India-China Border Clashes: Outfoxed & cornered

Modi wrongfooted by Jinping again

Politics

September 1, 2020

/ By / New Delhi



india china border

Ties on Upswing? Modi & Jinping in Ahmedabad in September 2014 during their short-lived honeymoon

After a brief honeymoon with Chinese President Xi Jinping, Prime Minister Narendra Modi has consistently failed to read Jinping and has frequently been caught off-guard by the Chinese leader.

After a hiatus of six weeks following the first bloody clash between Indian and Chinese armies at Line of Actual Control at Galwan in Ladakh, India has again complained to China about its forces transgressing the border again and trying to occupy more Indian territory on the southern banks of the strategic Pangong Tso lake which has become a centre of attention and repeated disputes between the two Asian neighbours.

India says that Chinese soldiers had occupied fresh Indian territory on the southern bank of the lake and that talks were going on between the two sides to resolve the latest dispute amicably. The reports of the latest incursion indicate a clear pattern in the manner that China has handled not just India but practically all of its neighbours – from the East China Sea to the Bay of Bengal through the South China Sea. The Chinese persistently make small incursions or post their flags in no man’s land and depending upon the response that it generates, either Beijing would call off its forces or go the whole distance and establish itself as the ‘rightful owner’ of the territory.

In relations with India, China first used this tactic three years ago in Doklam, a strategically located plateau on the tri-national border between China, India and Bhutan. India had accused Chinese forces of occupying this strategic piece of land which could seriously undermine connectivity to India’s Northeast. After a 73-day standoff between the two forces, conflict gave way to consultations and an agreement was reached, where the two forces agreed to pull back. China was also supposed to stop building roads and other infrastructure in the region.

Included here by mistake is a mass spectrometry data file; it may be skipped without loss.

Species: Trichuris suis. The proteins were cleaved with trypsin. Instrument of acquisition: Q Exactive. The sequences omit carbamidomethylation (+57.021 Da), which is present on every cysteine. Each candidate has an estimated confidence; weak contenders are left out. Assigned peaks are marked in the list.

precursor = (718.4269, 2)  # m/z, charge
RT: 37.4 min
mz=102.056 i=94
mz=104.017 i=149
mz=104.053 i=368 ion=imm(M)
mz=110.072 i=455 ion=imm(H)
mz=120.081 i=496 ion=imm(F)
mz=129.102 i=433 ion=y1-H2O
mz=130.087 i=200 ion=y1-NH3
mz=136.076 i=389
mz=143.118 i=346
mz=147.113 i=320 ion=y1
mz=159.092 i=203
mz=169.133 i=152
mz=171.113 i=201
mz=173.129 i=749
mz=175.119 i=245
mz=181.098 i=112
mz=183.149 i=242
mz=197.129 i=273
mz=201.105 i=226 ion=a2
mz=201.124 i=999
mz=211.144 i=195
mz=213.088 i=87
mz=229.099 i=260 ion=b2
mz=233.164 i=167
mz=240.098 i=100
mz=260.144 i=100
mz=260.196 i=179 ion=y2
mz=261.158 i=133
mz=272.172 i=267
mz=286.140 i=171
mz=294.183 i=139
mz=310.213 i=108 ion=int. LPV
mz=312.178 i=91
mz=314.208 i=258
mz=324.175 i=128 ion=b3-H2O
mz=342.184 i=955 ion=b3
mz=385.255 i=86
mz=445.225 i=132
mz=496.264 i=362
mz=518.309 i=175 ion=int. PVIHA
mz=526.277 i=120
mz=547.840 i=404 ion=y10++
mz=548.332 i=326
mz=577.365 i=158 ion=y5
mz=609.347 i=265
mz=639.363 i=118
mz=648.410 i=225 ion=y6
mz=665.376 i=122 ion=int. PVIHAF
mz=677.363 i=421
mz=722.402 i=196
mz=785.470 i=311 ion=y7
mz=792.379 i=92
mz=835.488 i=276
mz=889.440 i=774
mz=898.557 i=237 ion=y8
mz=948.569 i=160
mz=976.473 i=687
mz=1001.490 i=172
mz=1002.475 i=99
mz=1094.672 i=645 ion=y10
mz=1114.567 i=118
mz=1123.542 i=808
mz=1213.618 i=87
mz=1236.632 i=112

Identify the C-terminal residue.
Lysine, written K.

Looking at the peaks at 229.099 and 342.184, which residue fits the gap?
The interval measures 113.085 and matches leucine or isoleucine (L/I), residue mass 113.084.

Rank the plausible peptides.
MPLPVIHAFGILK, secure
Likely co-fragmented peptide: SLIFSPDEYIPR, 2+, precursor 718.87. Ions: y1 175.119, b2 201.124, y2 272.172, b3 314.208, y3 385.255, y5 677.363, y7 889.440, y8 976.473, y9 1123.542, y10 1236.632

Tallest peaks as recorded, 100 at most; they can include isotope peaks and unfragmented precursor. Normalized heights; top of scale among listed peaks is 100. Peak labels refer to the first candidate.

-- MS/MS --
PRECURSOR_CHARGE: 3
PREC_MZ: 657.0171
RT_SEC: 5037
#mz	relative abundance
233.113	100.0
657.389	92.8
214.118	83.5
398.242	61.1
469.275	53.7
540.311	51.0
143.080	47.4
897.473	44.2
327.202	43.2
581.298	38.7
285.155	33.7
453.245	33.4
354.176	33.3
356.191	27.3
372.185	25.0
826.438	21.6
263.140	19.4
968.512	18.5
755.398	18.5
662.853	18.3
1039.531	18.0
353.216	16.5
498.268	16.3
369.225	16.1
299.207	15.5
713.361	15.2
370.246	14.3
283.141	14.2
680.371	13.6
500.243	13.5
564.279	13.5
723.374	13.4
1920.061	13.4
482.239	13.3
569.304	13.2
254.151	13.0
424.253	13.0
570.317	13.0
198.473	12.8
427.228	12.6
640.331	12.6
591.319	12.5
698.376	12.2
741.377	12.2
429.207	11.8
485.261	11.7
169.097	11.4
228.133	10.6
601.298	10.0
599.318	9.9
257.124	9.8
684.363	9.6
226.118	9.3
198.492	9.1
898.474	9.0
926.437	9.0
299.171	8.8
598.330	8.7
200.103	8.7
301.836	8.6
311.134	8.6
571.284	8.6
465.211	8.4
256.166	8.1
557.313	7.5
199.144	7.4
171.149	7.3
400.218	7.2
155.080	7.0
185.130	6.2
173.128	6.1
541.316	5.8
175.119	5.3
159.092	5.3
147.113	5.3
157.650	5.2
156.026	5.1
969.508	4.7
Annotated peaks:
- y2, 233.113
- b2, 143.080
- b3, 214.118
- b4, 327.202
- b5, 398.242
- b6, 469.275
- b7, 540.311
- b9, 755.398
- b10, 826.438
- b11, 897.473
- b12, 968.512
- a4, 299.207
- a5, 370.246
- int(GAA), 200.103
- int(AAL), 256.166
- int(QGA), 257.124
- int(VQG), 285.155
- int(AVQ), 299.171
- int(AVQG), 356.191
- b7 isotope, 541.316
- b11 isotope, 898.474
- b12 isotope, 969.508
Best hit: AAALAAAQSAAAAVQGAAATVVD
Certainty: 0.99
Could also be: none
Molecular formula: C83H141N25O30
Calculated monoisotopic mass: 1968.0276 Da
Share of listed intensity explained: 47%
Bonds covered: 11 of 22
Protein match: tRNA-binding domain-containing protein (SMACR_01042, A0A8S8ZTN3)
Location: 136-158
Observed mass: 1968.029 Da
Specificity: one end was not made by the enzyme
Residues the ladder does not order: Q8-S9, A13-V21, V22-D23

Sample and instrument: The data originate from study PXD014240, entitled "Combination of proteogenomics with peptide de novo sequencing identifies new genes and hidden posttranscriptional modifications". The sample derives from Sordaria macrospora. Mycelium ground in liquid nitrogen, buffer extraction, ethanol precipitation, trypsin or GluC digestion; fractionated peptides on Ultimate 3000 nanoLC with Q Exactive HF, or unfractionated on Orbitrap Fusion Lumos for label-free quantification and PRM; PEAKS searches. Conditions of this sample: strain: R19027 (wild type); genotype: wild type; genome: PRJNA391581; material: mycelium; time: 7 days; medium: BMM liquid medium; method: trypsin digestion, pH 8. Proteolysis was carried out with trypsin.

Doklam was the worst standoff tween the two sides over two decades and it showed greater competition between India and China in the region, most of all a strategic competition and a show of muscle power. Doklam also reflected growing differences between India and China over numerous developments in the region, including the Belt & Road Initiative of Jinping as well as Chinese attempts to build a string of pearls in the Bay of Bengal and the Arabian Sea in an attempt to surround India with territories which have a significant Chinese presence, military or civil.

Doklam had become the biggest bilateral crisis between India and China for decades and the ties between the two were at an ebb as was mutual confidence. Yet, it did not prevent the Indian government from wrongly proclaiming a win of sorts in Doklam and the pliant media, available in abundance, was used by the Bharatiya Janata Party to proclaim that Prime Minister Modi, with his famous 56-inch chest, had indeed shown Jinping was who the boss was. The staring contest and the beating of drums continued for a few more months, but on the ground, there was little progress as all satellite imagery continued to point that instead of stopping construction work in Doklam, the Chinese had accelerated it.

Then, all of a sudden, India announced that Modi would head to Wuhan for an informal summit with Jinping to resolve the crisis and restore mutual trust in the relationship. However, the details of the agenda of discussion, as well as the status of Doklam, remained sketchy. Modi’s efficient media management ensured that the ‘informal’ summit was projected as yet another conquest by Indian PM with ‘outstanding’ outcomes for India. At the summit, apparently, the two sides agreed to continue discussions on the border dispute and build on areas of mutual cooperation like trade, cultural connection and people to people contacts.

The Wuhan meeting was followed by a visit by Jinping to Mamallapuram in Tamil Nadu in 2019 for yet another ‘informal summit’ that was meant to build the bilateral relations further. But what was left unsaid was that the meeting was necessitated growing Chinese unhappiness over India’s decision to unilaterally abrogate Article 370 of the Indian Constitution, end special status of Jammu & Kashmir and split the state into two separate union territories in an attempt to emasculate the anti-India groups in the valley. As in Wuhan, Mamallapuram meeting was also preceded by weeks of skirmishes between Indian and Chinese forces in Ladakh, especially around the northern banks of Pangong Tso.